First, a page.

Friday Musings 8/25/2017

This week I have been thinking about how authors wrestle with self doubt and failure. There are many articles and journal entries that solidify this. 

One of the worst emotions is not feeling adequate enough to practice a passion you love. There may be times when skills are forgotten and you wonder how the hell am I going to pull this off? Am I a failure? Look at his/her writing, they really got it together. But it's quite possible those who seem to have no troubles are having the same, if not more, trouble than you are. Don't sell yourself short. 

Forgetting a skill isn't literally that--forgetting. I'd say its more like misplacing the skill. It happened to me. I believe I even wrote about it in a post. See, I blame the day job, as it's really the root of all the problems I face concerning my writing--the biggest hurdle. Getting back to the misplaced skill, it's hard to pinpoint the exact moment where it started, but I connect it to an insident where I came late one morning to work and promised my lead it would never happen again. Being I didn't want to ever go back to retail work, I made sure that it didn't happen again. I shut off the creative side to focus on the things I needed to do at that moment. The logical side, I guess you could say. This was 11 or 12 some-odd years ago until current day. 

I've been able to remedy this here and there, to try and squeeze out productivity--which makes me feel like a rebel going against the grain at work (you know, seeing most everyone else with no purpose but to shop and play games online while I edit a story),but that's OK. 

And the techniques devised are not the same as being as far away from that place as possible. [three "as," I know, sorry]. That is when the real magic will happen, when I'm free of that horror--I won't go into specifics of the horror here. Of course, I need to survive, so the day job is a necessary, at least for now. The techniques I've devised to help keep my mind straight help alot, so it's not a total loss. And at least I'm aware now, so I can deal with the insanity of going back and forth. There is a way to shift into creativity and then back to what you need for the job. Finishing writing projects takes more time, yes, but writing still gets done, and that's what matters.  

I was recently slapped in the face, so to speak, by a writing buddy, Gary Buller. I tossed him a story for an opinion (as we frequently do back and forth) and he Lucilled it, a term  coined after the famed AMC show The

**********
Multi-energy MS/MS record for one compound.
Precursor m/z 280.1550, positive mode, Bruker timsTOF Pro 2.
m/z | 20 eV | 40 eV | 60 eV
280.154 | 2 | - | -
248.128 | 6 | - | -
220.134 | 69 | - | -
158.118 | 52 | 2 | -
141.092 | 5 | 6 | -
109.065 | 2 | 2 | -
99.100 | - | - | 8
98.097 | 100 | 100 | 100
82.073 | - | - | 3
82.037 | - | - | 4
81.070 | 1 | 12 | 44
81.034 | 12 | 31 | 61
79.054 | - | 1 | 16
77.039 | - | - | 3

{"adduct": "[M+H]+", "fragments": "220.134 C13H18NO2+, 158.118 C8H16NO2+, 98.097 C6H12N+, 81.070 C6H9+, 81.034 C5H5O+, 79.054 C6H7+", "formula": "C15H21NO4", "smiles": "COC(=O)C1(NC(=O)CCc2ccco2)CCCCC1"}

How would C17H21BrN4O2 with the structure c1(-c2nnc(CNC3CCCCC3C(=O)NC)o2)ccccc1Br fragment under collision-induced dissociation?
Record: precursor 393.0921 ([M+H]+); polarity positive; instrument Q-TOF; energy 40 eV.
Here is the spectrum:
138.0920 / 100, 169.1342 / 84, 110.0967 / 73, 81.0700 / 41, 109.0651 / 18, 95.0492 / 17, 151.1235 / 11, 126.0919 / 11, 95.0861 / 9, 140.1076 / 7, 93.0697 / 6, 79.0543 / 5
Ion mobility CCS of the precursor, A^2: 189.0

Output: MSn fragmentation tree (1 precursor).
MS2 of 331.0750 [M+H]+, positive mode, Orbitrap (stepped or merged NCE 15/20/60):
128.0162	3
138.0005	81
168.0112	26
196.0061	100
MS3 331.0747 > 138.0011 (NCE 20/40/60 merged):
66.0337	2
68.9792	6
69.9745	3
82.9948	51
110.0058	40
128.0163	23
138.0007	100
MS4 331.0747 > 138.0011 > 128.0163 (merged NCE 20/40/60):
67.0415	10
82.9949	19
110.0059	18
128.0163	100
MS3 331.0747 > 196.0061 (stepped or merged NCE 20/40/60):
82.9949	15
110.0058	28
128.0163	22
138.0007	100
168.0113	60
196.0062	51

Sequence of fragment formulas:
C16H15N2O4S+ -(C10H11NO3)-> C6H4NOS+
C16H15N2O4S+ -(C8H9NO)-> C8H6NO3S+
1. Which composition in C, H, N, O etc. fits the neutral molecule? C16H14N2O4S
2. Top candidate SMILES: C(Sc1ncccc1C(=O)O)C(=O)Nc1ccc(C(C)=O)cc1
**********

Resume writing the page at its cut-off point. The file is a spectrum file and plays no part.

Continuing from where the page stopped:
Walking Dead. My version is a pencil with paperclip barb around the eraser portion. I joke that I use it to edit stories. So he turned it on me this particular time and something in me snapped. 

After apologizing, and giving me the crying laugh smiley a few dozen times, I told him it was cool. I would rather get honest feedback. And while I didn't agree with everything he said, that was fine. It was a fresh splash of water. See, I had been pondering what the hell was going wrong with my writing as of late. I'd look at older work and say, look, i can do it, but then place my fingers on the keyboard, or pen and struggle to remember my process. 

At first I felt insufficient, a wash up. How did I make it to where I am? I can't do this for a living. Then I remembered something I had forgot--maybe my mind misplaced this technique--and I was back at it. I applied some of Gary's advice and then rewrote the entire story (he had only done the beginning portion at that point--all he had time for--but gave an opinion about the rest). Something just snapped into place. The trickle turned into a gush and then an explosion. Before I knew it, I was back!  Of course I had that fear in the back of my mind that I could relapse, but now I knew something I didn't before. So when that happened again, just like when you get a headache you take an aspirin (or whatever you take), I could remember that moment, or re-read the story, or the edit Gary did, and hearken back to the time I defeated that particular doubt. Of course new techniques and practices will happen during my writing voyage, but now I know that it's not the end. 

That's why it's best to keep writing, even if it's just a blog like the one i'm doing here. It really helps you to sort things out--and may even help someone else the way Gary's edit that day helped me remember. The more you practice, the more you keep your mind in shape and it's harder to forget these little tactics. It's also why you read everywhere from authors and such how important it is to read as much as possible. Even if you don't have the education level as some may, you can still learn everything you need to express yourself by practicing and perseverance. Then you just need the imagination. 

So don't beat yourself up over it. You can do it. Your voice is unique. What's in your mind can make a difference in your life, and most likely someone else's, as well. Get into a good group, expand your base. And know, there is always someone out there to help. 

Here's a helpful link I found on Twitter. 

http://lithub.com/8-famous-writers-writing-about-not-writing/

WCM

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